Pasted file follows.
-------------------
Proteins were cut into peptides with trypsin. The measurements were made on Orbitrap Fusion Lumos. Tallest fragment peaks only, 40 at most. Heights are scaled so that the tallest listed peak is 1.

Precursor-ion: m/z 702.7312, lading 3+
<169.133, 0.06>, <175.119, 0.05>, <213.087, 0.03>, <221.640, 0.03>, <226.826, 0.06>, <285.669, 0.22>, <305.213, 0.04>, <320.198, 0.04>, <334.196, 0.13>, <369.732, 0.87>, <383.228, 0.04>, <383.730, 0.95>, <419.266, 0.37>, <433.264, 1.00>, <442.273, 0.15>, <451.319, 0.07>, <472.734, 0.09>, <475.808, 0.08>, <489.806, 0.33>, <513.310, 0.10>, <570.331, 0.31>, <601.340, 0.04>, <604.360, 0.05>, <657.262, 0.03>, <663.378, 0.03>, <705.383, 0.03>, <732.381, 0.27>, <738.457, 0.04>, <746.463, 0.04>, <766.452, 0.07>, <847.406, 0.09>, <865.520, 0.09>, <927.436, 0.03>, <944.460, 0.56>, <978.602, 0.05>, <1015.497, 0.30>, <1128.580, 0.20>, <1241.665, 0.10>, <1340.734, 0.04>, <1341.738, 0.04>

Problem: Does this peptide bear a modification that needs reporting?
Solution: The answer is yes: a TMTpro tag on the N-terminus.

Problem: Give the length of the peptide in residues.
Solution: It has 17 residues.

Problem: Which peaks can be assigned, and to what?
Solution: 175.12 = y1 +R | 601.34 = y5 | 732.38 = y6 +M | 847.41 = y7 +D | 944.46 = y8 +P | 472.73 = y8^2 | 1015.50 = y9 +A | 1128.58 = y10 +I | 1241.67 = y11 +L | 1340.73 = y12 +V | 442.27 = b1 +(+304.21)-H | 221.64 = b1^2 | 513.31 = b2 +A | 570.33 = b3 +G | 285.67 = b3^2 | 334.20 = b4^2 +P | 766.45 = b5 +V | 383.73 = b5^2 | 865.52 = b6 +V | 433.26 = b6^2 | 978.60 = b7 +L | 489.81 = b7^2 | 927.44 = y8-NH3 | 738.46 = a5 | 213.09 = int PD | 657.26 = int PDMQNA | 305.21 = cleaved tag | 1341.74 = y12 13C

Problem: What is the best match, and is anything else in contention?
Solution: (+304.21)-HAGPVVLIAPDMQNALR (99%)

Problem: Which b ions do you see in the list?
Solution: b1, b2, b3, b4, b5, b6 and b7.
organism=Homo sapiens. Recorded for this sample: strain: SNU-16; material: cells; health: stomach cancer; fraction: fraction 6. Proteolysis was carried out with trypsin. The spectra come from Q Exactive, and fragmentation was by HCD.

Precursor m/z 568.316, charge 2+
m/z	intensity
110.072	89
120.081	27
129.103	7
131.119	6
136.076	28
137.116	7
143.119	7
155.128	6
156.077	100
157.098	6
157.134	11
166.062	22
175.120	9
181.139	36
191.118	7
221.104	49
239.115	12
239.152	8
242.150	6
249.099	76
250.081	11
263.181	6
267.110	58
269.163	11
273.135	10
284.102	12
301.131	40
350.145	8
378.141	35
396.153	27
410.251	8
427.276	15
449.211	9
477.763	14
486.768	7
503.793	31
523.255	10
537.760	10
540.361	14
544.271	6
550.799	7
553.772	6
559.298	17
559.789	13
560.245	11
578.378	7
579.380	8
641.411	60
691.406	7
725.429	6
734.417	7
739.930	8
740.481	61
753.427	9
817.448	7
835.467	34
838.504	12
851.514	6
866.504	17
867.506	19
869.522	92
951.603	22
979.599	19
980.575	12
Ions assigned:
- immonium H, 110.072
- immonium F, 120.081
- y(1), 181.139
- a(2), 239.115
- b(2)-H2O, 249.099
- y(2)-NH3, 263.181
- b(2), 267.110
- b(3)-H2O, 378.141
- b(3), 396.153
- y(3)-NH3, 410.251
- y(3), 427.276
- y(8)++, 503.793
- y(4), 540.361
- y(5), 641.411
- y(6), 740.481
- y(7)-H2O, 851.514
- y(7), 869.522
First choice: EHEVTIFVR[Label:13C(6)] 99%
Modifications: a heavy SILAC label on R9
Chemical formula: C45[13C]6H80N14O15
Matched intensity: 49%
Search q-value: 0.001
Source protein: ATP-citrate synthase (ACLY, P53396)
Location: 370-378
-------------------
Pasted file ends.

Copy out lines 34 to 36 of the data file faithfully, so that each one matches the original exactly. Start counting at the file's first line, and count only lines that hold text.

239.152	8
242.150	6
249.099	76